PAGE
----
Before the COVID-19 pandemic hit, Luzmila Huarag held her life and the lives of her children in a fine balance. A single mother to three children in the San Juan de Lurigancho district of Lima, Peru, she was running a small business selling tamales and looking forward to resuming her studies to become a teacher. Life was not easy, but she was managing.
The pandemic changed everything. During lockdown, she and millions of others in Peru were left without an income and no way to provide for their families. Globally, the number of people without adequate nutrition surged during the pandemic, but the situation was especially dire in Peru, with poverty rates rising exponentially.
“All of the doors that had been open before were closed to me. I became very desperate. It felt like everything was lost,” says Luzmila, 43.
It was at this low point that women in her neighbourhood and other communities across Lima began organizing communal meals to ensure that families received at least one decent meal a day.
“Eight women do the cooking. We cook every day for 100 people, feeding 40 families,” Luzmila says of her own neighbourhood. “We also feed elderly people and others who cannot do their own cooking. I have no other income. With the community kitchen I can be sure that my family will be fed.”
Griselda Congachi & Luzmila Guaraj, Lima, Peru. Photo: Julia Stomal
These “Common Pots” or community soup kitchens have expanded across Lima, providing a unique social protection network against the escalating hunger crisis. The food is grown mainly by migrant women from the interior of the country who, against all odds, have transformed degraded and dry areas into spaces that allow them to produce food for their families and contribute to the common pots. To date, more than 2,500 community kitchens have fed nearly 250,000 families and a Common Pot Network and Food Security Board was established by local government, community kitchen leaders, and civil society organizations to coordinate the effort.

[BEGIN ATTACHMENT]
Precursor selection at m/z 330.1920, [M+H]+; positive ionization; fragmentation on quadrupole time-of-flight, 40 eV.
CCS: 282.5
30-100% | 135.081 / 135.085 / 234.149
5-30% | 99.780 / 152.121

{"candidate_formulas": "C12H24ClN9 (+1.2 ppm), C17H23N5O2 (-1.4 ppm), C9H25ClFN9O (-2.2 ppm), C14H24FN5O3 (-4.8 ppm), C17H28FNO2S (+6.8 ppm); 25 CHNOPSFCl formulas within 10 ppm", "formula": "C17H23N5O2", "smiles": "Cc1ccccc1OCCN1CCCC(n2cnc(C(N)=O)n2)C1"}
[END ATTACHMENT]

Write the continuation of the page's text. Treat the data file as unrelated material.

But the work of the common pots goes beyond nourishment. The groups also support social engagement, solidarity, and connectivity among people whose voices are rarely heard. Unfortunately, they also have a weak institutional framework that marginalizes them from the policies implemented.
To strengthen the networks and help organize and influence a food system that supports the needs of the urban poor in Lima, Ottawa, Ontario-based charity Cuso International developed the Mujeres Unidas por la Seguridad Alimentaria y Ambiental (MUSA)/Women United for Food and Environmental Security project, which began in January 2022. The project links women farmers with women’s networks to share knowledge, advocate for food security, and support women’s participation in decision-making. A $10,000 grant from the Gay Lea Foundation in May helped support environmental components of the project, such as agro-ecological innovations for greater production and entrepreneurship. This includes efficient water collection and reuse, diversified food production and processing, and improved access to local resources such as seeds, compost, environmentally safe pest control, and technical assistance. The project also incorporates engagement with supportive organizations and volunteers to ensure sustainability.
“This project creates a groundswell of mutual support and enables knowledge exchange among women and communities,” says Pilar García, Cuso Country Representative, Peru. “Women living in poverty will learn how to exercise their rights, use their expertise to be effective participants in decision-making, and rethink current approaches to accessing nutritious food.”
As part of the MUSA project, Luzmila and other women in her neighbourhood have received agricultural inputs and supplies for their r community garden, from which they harvest the vegetables for the meals they cook throughout the week and share produce with families in the community to use in their own meal preparation. They have also received training on nutrition and how to establish agroecological gardens, including how to make compost and natural pest-control.
Luzmila has also received training in women’s empowerment and decision-making and has been connected to a women’s network that shares valuable knowledge, experience, and best practices.
“I hope in the future my children will have more opportunities, so they can attend university and become professionals,” says Luzmila. “I also hope I can resume my studies. I wish that all the women in my community could have access to more training opportunities, so they can follow their dreams.”
“Cuso International is grateful to the Gay Lea Foundation for their generous support of this project,” says Pilar Garcia, Cuso International Country Representative in Peru. “Together we are helping to increase access to healthy food and improve the lives of many families in our community. Thank you for extending your co-operative inspired values to women farmers in Lima.”